5 – Mauerpark
Mauerpark is of the biggest and busiest Sunday flea markets in Berlin, selling everything from local designer clothes to cardboard boxes of black-market CDs. Even if the market’s massive popularity means prices creeping higher, you can still stumble upon a trove of rare records or vintage clothing. It’s also the venue for the immensely popular weekly outdoor singing session, Bearpit Karaoke, brain child of karaoke courier Joe Hatchiban. Thousands flock here on summer Sundays to have a go on the mobile sound system.
6 – Cruise Berlin by boat
Winding through the centre of Berlin, the River Spree offers a different perspective on this once-divided city. There’s no shortage of tour operators offering trips along the river, the Landwehrkanal or across the lakes, and some services are included on the city travelcard. There are also multiple kayak rental services for the DIY sightseeing types.
A range of city-centre tours is offered by Stern und Kreis, Reederei Winkler and Reederei Riedel.
7 – Berlinale
Founded in 1951, the Berlinale (or Internationale Filmfestspiele Berlin, to use its official title) is the world’s most popular film festival, in terms of audience attendance figures. A major fixture on the global cultural calendar, it sees Potsdamer Platz transformed into a glittering stage of glamour, excitement and major movie stars each February.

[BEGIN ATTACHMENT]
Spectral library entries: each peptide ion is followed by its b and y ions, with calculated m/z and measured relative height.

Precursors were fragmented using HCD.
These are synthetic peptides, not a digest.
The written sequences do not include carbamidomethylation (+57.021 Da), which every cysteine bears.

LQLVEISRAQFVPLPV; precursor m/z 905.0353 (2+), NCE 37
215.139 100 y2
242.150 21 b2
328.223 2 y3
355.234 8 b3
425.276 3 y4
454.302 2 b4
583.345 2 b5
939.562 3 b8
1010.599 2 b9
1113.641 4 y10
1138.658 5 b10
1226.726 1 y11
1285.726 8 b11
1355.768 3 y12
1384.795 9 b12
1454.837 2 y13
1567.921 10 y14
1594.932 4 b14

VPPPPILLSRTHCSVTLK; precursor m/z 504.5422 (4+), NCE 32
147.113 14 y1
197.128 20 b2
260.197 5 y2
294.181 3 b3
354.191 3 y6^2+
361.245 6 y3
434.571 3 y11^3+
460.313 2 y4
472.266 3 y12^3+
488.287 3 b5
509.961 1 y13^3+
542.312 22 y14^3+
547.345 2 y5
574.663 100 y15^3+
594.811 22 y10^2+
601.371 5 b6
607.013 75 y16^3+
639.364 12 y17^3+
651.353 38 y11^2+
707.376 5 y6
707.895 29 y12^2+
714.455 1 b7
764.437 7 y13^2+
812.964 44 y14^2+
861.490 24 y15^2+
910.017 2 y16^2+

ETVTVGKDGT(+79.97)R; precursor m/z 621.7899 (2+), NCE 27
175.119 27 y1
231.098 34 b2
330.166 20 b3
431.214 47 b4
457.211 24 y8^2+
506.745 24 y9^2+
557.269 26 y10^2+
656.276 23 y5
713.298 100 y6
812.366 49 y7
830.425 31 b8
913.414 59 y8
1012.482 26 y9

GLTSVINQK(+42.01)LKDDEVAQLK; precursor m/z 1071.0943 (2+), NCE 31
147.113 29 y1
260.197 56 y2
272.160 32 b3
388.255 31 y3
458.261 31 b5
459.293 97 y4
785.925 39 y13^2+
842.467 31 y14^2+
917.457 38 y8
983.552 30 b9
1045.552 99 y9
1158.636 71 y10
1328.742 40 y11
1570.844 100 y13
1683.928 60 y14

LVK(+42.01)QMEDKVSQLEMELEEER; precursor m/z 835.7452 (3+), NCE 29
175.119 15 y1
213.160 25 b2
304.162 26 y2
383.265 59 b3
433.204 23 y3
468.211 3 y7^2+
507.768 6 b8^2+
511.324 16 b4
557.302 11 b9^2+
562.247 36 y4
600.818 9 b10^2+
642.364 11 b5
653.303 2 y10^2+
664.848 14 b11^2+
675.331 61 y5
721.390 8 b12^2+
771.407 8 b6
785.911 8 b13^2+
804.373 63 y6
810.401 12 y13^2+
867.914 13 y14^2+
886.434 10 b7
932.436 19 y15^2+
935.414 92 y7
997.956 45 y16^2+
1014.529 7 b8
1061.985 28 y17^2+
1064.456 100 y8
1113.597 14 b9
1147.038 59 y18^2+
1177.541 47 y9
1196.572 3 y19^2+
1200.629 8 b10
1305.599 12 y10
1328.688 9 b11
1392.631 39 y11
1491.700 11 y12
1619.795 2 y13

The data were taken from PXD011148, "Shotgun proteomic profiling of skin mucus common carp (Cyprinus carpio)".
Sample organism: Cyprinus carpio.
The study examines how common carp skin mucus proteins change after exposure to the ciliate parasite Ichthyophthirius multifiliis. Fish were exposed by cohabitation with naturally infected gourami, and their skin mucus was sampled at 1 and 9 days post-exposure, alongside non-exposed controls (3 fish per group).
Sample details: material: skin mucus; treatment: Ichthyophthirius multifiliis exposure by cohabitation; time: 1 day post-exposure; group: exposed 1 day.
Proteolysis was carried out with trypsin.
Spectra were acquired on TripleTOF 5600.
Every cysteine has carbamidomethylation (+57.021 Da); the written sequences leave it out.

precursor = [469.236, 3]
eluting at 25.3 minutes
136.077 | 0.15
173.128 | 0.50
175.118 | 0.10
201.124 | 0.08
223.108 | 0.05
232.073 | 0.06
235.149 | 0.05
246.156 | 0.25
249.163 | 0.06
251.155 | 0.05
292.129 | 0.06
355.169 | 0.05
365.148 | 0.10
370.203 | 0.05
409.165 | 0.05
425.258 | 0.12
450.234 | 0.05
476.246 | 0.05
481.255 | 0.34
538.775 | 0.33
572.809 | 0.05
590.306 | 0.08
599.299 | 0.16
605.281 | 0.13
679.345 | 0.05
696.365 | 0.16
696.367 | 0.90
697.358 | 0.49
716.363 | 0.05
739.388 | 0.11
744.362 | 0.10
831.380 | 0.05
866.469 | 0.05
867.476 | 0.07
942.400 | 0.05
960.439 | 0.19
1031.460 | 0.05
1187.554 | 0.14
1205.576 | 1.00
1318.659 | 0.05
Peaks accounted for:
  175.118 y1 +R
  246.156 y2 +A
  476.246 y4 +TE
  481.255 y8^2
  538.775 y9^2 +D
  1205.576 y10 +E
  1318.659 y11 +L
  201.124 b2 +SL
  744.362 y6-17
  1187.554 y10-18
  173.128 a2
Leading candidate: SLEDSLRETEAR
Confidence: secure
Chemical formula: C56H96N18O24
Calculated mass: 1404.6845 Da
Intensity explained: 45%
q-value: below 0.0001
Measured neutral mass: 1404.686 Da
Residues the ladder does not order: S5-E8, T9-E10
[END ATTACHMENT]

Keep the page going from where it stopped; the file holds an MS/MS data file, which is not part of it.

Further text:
Although Potsdamer Platz is the focus of the festival, screenings take place around the city, including at Alexander Platz, in the Zoo Palast cinema in Tiergarten and in a renovated crematorium (silent green Kulturquartier) in Wedding. In this way, the Berlinale offers the chance not only to watch undiscovered movies and rub shoulders with fellow film buffs and industry leaders, but to experience Berlin’s unique architectural and cultural heritage.
8 – Checkpoint Charlie
Many say a visit to the Checkpoint Charlie border crossing should not come without a visit to the Haus am Checkpoint Charlie or the Checkpoint Charlie Museum.
Experts and travellers say the museum gives context to what’s left of the border crossing, and indeed you will find chilling stories of those who escaped from East to West via the Berlin Wall, as well as stories about those who didn’t. You’ll also get a thorough history of the Berlin Wall – its creation and eventual fall.
9 – TV Tower (Fernsehturm)
For the ever-popular panorama of the city, the Fernsehturm (TV Tower) is a great place to go. Standing at more than 650 feet, it’s also the tallest structure in Germany, so you know you’ll be getting quite a view. Take one of two elevators to the top, and if the 40-second trip made you hungry, stop by the rotating Sphere restaurant and bar for some light refreshment.
Recent visitors said the panoramic views were a must-see, even if it is a little overpriced. You can save money by purchasing tickets in advance online. Those with the Berlin WelcomeCard will also receive a discount on standard tickets. Ticket prices range from 13 to 19.50 euros (about $14.50 to $21).